A tale of two Amelias: Rose Earhart to talk famous aviatrix’s life and legacy



Not to be confused with Amelia Mary Earhart — iconic aviatrix, air-blazer, and an example for brave and driven young people who wish to be pilots — Amelia Rose Earhart (as her name might imply) has her own set of air-blazing stories to tell, and at 3:30 p.m. today in the Hall of Christ, she will talk about her own flight around the world.

Amelia Mary Earhart traveled by plane to Chautauqua in 1929, landing on the golf course, lecturing in the Amphitheater, and flying away about four hours after her arrival. No doubt she did some pretty fine thinking while at the controls of a small aircraft, but that thinking met a premature end in 1937 just short of Howland Island in the Pacific, where, on her way around the world, she was heard from for the last time.

In a manner of speaking, where Amelia Mary Earhart disappeared, Amelia Rose Earhart appeared. After flying over Howland Island during her own circle of the world in 2014, Rose Earhart felt her own flight take on a new meaning.

“I thought, ‘This is no longer Amelia’s flight,’ ” she said in an interview with the Oakland Tribune. “This is my flight. We’re carrying it forward from Howland Island, from where she left off, and so from that moment on, it kind of had this new surge of adventure.”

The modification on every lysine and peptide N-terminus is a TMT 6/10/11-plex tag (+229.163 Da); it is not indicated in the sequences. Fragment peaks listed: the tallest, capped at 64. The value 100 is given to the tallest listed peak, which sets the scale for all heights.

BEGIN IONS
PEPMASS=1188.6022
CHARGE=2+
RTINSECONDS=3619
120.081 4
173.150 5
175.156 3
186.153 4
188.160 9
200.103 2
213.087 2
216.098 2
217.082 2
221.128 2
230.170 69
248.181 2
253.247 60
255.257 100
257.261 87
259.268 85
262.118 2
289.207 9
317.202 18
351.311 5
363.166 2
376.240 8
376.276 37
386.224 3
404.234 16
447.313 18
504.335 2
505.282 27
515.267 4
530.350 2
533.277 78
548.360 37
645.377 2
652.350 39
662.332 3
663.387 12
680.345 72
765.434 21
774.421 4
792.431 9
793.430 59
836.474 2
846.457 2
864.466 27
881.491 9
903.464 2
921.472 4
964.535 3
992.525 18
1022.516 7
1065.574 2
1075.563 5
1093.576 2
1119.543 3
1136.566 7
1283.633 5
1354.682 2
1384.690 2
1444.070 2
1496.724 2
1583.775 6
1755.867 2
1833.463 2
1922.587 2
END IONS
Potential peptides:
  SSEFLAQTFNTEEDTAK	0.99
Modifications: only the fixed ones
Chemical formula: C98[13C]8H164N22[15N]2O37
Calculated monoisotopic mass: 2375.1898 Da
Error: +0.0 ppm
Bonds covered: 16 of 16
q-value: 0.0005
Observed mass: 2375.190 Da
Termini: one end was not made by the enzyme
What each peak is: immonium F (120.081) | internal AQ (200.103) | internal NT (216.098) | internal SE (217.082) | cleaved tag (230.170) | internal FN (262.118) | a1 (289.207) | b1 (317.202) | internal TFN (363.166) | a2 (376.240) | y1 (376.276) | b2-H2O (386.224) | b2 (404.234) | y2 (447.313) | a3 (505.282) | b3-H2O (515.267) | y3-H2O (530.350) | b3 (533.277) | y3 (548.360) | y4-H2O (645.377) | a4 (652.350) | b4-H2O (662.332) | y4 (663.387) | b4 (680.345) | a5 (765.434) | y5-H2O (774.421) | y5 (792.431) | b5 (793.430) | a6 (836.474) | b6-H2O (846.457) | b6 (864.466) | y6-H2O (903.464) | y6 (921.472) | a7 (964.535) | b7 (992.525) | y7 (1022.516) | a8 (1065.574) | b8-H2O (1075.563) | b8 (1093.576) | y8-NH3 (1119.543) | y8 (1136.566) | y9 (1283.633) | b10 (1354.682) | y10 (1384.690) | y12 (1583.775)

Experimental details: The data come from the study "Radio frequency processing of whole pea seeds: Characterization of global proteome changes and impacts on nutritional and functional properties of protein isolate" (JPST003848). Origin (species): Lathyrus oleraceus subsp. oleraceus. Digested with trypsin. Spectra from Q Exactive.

Connection and separation between the two pilots has been complicated. As a young girl, Amelia Rose was known as Amy. Sharing a name with someone so famous had drawbacks.

“My parents took a risk,” she said.

In school, upon meeting her for the first time and learning her name, teachers would eagerly talk about the famous Earhart’s history. Sometimes kids would pick on her.

At the age of 18, Amelia Rose Earhart decided to accept it rather than fight it any longer. Eventually, she took her first flight lesson. She sensed a great adventure.

“I found my greatest passion,” she said.

And the rest, as they say, is history. Earhart has begun the Amelia Foundation, which grants flight scholarships to girls aged 16 to 18. Earhart is writing a book about the planning and execution of her flying experience.

To fly around the world involves many people. It “requires a huge amount of planning — just to get the permits, let alone getting funding and sponsors,” Earhart said. Now Earhart wants to tell a good-news aviation story. She wants to encourage other young women to be pilots. Only about 6 percent of pilots today are women. To be a pilot requires patience, poise, grace and conscientiousness, Earhart said.

“I never want to give up the power that women have,” she said.

And she will never give up her namesake, in her own flying, writing and public service, as she works to keep people aware of and interested in Amelia Mary Earhart.